The next day, we are FINALLY treated to a montage of this season’s cheftestants running wild through Whole Foods. It’s glorious. I didn’t realize how much I missed this cacophonous, hot-mess of a shopping trip. Both teams easily obtain what they need under budget and head off to the kitchen to start preparing for the chef’s tables.

The contrast between the two teams is still stark. Kokozon is simply more focused and more organized. They chefs are communicating well and tasting each other’s components, and they’re clear on their individual roles—with Shota making sure everything is fitting into the kaiseki mold and Maria taking time to make sure the table and ambiance is right. The team members even take a moment to discuss how they’ll plate and serve particular dishes. They really seem like they have their @$#% together.

On the other side of the warehouse, Penny is . . . struggling. Dawn is still trying to conceptualize her crab dish, which makes Chris start to get nervous. Despite some initial tastings, the chefs ultimately get too far behind in their individual preparations to taste the various components put together into their respective dishes. And of course, no one has a chance to taste Dawn’s crab dish because Dawn is still figuring it out. Overall, things just don’t feel as orderly over at Penny.

The judges arrive, looking spectacular and dressed to the nines (save for Gregory, who’s in his standard cardigan sweater). Maria is instantly there to greet them. “Hola, hola, bienvenidos,” she tells them. The team gathers at the table to introduce their concept and explain the name of the restaurant. They offer the diners a matcha limonada to start, which is good but perhaps a touch too sweet.

The team converges to help Shota plate his first dish, which is an eggplant with ham furikake and a sesame mole made by Maria. It’s a hit. Padma and Gregory find it super flavorful, and Melissa notes how well the two cuisines have been fused in this dish. Meanwhile, Maria is brilliant as the team’s hostess, bantering with the diners and filling water glasses.

There are a couple of tense moments as Shota pressures Byron to start serving his food, but Byron objects because he’s not ready yet. Again, the team converges to get everything done, and before you know it, Byron is serving a cured sockeye salmon with rocoto curry sauce and crispy quinoa made by Jamie. Gail finds herself at a loss for words given how much flavor and texture there is in the dish. Padma loves the hit of passion fruit she gets, and Dale declares the curry to be one of the best he’s had, though it tends to overpower the salmon.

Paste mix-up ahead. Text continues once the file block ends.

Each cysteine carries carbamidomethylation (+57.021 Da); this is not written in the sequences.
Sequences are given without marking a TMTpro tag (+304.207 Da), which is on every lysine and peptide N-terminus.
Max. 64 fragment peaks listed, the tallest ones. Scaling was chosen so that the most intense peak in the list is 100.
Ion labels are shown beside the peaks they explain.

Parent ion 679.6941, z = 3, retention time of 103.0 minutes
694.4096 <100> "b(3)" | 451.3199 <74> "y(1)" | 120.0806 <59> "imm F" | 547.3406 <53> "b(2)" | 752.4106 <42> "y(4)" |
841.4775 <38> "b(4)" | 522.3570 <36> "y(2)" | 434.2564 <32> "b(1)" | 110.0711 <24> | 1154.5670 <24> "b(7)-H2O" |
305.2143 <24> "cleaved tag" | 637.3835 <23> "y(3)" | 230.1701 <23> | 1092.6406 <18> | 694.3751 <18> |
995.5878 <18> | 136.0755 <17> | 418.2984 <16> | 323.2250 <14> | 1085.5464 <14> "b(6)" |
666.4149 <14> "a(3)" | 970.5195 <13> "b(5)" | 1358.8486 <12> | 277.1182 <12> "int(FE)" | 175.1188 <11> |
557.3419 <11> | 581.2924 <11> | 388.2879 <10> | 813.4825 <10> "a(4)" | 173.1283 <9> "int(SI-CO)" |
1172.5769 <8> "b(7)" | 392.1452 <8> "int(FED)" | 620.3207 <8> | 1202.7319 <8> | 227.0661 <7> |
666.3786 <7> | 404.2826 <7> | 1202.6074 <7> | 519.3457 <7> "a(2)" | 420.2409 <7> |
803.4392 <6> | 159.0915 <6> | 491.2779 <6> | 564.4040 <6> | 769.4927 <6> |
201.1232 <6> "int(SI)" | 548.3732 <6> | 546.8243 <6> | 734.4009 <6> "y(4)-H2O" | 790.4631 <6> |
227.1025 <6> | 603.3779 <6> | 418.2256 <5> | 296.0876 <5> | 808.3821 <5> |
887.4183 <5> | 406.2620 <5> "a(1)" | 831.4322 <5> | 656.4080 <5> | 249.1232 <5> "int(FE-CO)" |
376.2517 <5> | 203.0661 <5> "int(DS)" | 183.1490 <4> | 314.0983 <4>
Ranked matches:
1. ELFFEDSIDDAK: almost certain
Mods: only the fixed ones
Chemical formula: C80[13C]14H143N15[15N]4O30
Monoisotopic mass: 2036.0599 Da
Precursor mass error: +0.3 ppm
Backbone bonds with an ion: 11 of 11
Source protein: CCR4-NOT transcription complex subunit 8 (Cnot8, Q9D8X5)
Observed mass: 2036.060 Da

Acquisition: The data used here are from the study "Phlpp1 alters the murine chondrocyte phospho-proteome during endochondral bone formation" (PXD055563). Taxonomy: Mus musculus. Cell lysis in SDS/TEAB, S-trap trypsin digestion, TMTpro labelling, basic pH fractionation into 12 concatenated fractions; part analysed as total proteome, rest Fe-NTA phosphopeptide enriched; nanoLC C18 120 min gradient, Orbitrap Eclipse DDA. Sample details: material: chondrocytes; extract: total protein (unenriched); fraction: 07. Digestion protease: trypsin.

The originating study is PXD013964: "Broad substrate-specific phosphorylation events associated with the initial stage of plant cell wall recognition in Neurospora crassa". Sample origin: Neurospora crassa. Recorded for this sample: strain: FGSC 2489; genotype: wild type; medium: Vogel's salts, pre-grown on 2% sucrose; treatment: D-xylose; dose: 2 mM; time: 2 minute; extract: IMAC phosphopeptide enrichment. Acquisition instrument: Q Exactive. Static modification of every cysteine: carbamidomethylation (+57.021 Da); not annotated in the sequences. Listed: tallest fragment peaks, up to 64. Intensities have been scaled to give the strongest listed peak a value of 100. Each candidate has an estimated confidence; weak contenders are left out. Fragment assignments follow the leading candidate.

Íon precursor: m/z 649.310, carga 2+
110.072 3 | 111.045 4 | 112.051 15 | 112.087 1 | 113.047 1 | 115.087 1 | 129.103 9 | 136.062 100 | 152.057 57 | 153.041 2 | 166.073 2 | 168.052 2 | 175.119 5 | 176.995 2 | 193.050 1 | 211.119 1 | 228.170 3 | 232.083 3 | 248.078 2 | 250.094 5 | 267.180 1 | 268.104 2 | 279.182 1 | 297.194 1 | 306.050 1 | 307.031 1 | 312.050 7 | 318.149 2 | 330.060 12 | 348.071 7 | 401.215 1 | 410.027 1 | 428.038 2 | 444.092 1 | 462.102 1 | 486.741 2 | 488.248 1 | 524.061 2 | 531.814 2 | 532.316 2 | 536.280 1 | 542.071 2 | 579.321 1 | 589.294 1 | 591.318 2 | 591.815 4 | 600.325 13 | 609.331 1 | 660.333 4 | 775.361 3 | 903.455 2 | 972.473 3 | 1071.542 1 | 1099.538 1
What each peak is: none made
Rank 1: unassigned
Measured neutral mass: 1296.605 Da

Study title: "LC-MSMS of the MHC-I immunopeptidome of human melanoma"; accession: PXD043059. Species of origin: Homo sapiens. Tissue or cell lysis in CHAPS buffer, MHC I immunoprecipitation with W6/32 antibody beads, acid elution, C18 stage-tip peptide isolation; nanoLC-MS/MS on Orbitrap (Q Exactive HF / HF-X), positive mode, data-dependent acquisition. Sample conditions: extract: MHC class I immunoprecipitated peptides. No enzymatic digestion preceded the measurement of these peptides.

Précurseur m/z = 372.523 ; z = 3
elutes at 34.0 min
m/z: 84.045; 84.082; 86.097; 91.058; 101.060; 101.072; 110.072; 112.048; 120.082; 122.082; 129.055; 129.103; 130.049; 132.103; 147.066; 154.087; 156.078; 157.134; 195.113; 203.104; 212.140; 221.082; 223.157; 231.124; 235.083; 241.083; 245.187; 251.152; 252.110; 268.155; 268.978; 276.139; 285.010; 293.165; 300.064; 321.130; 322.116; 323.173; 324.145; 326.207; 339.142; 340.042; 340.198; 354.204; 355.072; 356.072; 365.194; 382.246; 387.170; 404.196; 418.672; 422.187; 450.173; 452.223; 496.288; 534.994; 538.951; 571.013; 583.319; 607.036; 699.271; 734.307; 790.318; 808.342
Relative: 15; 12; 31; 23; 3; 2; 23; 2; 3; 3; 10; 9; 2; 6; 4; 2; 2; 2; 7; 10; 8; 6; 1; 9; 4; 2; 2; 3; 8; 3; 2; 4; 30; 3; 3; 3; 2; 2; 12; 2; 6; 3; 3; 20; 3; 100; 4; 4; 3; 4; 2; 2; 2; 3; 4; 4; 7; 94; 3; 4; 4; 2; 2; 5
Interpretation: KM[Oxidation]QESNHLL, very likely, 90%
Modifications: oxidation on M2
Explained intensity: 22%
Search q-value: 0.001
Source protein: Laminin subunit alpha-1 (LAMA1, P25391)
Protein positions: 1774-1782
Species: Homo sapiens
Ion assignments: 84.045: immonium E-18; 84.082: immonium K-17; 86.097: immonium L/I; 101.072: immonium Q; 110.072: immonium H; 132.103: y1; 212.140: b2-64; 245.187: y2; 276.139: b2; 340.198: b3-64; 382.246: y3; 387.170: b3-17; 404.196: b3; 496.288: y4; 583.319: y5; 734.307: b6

Maria’s beef lengua Japanese “sando” is next with pickled mustard, onions, and a dipping sauce (which brings Carrie much glee). Tom likes the dish but says that playful dishes like this one tend to work better earlier in a tasting menu. Regardless of its placement, though, there isn't much to dislike about the dish. Padma calls it “beautiful” and says it has the best tongue she’s had on the show.

As the diners wait for the fourth course, Gail notes how well-paced the dinner has been. Indeed, the presentation of the first three courses have been well-choreographed and staged. That same holds true for the next course, which is a tempura lotus root shiso with chopped rockfish and an ume paste. The texture of the dish is great and Padma particularly likes the ume paste. Tom has nothing to add except his agreement.

Finally, it’s Jamie's turn to present a dish, and she’s feeling the pressure. She’s not used to having diners watch her as she finalizes things but doesn’t want to let her team down. Luckily, she doesn’t have much to worry about. Maria is being utterly charming as front-of-house, leading Padma to pull her aside and say, “you’re killing it, any the way.”

The next course is Jamie’s short rib (boy, she’s made a lot of those this season, hasn’t she?) with a kalbi glaze, quail egg, puffed rice, and a salsa morita by Byron. The dish is “really tasty,” has great balance, but is a lot of food coming in the middle of a seven-course kaiseki meal.

The last savory course is a big Japanese seafood nabe—three earthen clay pots filled with a steaming soup that contains ingredients made by each of the team members. It’s a home run. The judges love that the chefs all worked together to make this one, family-style dish. Gail calls it traditional, homey, and comforting. Padma adds that it’s harmonious and delicious—too which Tom can only say, “yeah, it’s pretty fucking good.”

Last up as a tres leches cake from Jamie, which has been steamed with coconut condensed milk, and a little bit of pineapple on top. Jamie introduces the dish, complete with sound effects in place of words, as is her endearing practice. Kristen is the only All Star who has not yet experienced this, and the more Jamie talks, the bigger Kristen’s grin gets. Maria notices and tells Kristen (regarding Jamie’s sound effects), “you’ll get used it.” It’s a wonderful, humorous, and very warm moment.

And the dessert ain’t half bad, either. As “mmmm’s” echo from one end of the table to the other as the diners dig in, Tom calls the dish “fantastic.” Carrie loves the way Jamie incorporated basil into the dish and used pineapple in two ways. Gail calls it the “perfect way to end the meal.” Shota overhears this and tells Jamie what Gail said. Jamie’s face lights up and, expressing her triumph in the mode of Yosemite Sam, dances around while saying “pew pew!” and shooting imaginary bullets out of her fingertips.

This effectively locks up Jamie’s win as “Fan Favorite,” if the outcome hadn’t been fully determined already.


If you can’t already tell, Kokozon blew the judges away. Padma calls the meal “extraordinary,” and Tom says that the team “raised the bar for every Restaurant Wars there’s ever going to be in the future.” That’s some high praise. It’s going to take a lot for Penny to try and steal the win.